12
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Plain enum (unlike enum class) convert implicitly to integers, so there's no need for the as_int() functions if you declare the enums in ascending order. You probably want the suits in the order ♣♦♥♠ if you want to re-use your cards for Bridge as well as Poker.

I had to make up the constructor and get methods, since they are missing from the review:

Card(Value value, Color color)
    : value{value},
      color{color}
{}

Color getColor() const { return color; };

Value getValue() const { return value; };

I also created a simple test program that returns non-zero if we break the expectations:

int main()
{
    return
        + (Card{Two, Clubs} > Card{Ace, Spades})
        + (Card{Two, Clubs} > Card{Two, Spades})
        + (Card{Two, Spades} > Card{Ace, Spades});
}

Now, we can remove the as_int():

enum Value { Two, Three, Four, Five, Six, Seven, Eight, Nine, Ten, Jack, Queen, King, Ace};
enum Color { Clubs, Dimonds, Hearts, Spades};
inline bool operator==(const Card& lhs, const Card& rhs)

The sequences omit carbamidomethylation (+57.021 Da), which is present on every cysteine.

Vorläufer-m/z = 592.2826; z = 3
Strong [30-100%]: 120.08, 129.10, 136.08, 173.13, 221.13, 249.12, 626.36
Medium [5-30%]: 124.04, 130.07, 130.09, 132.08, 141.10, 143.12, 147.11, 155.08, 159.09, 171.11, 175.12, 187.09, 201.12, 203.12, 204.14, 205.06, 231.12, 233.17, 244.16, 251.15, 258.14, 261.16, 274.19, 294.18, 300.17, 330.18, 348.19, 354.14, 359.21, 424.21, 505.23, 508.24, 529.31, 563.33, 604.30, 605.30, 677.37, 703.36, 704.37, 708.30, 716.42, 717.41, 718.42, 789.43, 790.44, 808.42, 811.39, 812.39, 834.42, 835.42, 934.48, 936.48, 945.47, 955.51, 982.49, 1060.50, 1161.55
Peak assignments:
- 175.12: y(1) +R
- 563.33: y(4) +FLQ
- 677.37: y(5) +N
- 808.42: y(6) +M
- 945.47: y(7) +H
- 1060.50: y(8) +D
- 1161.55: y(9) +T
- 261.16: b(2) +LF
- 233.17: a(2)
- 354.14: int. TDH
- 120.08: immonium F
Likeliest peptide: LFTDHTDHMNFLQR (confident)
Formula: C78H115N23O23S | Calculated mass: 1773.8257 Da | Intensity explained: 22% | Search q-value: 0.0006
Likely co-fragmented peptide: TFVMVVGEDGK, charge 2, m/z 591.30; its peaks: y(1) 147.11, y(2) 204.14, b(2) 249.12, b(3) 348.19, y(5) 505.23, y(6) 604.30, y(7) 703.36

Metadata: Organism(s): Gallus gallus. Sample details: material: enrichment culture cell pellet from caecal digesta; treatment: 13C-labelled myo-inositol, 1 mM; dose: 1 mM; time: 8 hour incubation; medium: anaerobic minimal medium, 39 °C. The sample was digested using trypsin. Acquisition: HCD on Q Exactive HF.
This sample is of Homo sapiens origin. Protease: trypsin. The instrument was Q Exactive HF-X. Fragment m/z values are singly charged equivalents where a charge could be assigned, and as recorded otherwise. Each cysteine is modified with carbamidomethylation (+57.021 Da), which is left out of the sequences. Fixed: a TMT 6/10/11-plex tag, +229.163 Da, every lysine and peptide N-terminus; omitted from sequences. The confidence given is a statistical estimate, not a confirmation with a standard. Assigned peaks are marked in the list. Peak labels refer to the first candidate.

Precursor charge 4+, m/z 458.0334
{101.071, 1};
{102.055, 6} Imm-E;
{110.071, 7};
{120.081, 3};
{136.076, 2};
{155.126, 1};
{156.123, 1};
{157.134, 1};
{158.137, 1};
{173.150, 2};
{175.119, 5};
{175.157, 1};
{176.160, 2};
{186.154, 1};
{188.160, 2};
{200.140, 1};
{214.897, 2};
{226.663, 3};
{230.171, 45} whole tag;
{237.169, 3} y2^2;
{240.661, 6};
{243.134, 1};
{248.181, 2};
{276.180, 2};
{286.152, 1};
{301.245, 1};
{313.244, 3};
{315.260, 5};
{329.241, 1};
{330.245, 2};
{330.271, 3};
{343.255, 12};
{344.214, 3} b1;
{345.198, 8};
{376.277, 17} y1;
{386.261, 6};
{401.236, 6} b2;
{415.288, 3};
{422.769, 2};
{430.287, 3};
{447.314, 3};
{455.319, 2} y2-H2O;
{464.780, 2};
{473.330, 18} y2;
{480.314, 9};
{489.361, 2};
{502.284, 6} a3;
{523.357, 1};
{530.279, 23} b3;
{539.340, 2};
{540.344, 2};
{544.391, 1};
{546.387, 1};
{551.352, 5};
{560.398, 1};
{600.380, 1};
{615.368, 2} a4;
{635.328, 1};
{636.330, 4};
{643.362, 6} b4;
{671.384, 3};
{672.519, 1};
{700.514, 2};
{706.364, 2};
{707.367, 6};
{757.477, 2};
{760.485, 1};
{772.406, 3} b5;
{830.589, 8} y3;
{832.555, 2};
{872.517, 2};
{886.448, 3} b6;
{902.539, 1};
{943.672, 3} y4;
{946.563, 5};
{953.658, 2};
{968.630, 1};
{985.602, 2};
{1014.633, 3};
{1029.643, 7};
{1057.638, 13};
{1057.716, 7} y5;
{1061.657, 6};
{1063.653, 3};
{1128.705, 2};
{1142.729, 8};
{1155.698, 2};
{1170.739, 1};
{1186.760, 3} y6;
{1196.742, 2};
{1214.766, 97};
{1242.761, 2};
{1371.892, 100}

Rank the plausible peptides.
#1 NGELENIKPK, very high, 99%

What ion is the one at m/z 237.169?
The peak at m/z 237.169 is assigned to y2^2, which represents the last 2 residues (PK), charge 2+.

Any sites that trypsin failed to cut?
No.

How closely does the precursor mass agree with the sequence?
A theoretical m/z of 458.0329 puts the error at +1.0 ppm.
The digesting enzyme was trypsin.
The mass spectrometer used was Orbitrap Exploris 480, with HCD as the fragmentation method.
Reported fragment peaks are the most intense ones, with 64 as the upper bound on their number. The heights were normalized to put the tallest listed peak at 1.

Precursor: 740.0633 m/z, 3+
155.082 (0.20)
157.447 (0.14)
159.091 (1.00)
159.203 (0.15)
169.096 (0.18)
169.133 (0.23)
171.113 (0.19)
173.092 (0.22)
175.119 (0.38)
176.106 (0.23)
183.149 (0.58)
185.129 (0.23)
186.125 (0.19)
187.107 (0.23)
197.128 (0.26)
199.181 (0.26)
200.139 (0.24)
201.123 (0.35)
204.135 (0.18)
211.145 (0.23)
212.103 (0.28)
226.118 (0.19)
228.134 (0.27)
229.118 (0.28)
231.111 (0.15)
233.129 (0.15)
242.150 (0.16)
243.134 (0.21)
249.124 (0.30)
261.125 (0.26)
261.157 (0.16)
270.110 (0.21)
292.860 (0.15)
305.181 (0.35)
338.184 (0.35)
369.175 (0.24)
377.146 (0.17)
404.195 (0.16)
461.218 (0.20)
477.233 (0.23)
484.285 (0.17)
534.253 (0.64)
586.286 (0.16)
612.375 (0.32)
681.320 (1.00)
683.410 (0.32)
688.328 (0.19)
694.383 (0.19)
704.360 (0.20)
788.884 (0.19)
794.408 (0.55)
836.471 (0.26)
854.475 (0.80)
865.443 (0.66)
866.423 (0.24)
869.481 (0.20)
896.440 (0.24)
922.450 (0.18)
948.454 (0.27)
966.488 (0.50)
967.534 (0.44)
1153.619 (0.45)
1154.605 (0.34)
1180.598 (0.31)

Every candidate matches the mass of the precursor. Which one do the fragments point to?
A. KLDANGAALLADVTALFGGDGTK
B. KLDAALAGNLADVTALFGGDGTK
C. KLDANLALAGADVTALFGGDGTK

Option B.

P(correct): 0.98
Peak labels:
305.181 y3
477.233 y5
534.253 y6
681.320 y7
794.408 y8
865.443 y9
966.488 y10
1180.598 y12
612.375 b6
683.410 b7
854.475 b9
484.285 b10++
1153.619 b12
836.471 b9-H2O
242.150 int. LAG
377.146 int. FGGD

{
    return rhs.getValue() == lhs.getValue()
        && rhs.getColor() == lhs.getColor();
}

inline bool operator!=(const Card& lhs, const Card& rhs) { return !(lhs==rhs); }

inline bool operator< (const Card& lhs, const Card& rhs)
{
    if (lhs.getValue() < rhs.getValue()) {
        return true;
    }
    else if (rhs.getValue() == lhs.getValue()) {
        return lhs.getColor() < rhs.getColor() ? true : false;
    }
    else {
        return false;
    }
}

inline bool operator> (const Card& lhs, const Card& rhs) {return rhs < lhs;}
inline bool operator<=(const Card& lhs, const Card& rhs) {return !(lhs>rhs);}
inline bool operator>=(const Card& lhs, const Card& rhs) {return !(lhs<rhs);}

Note that this ternary conditional: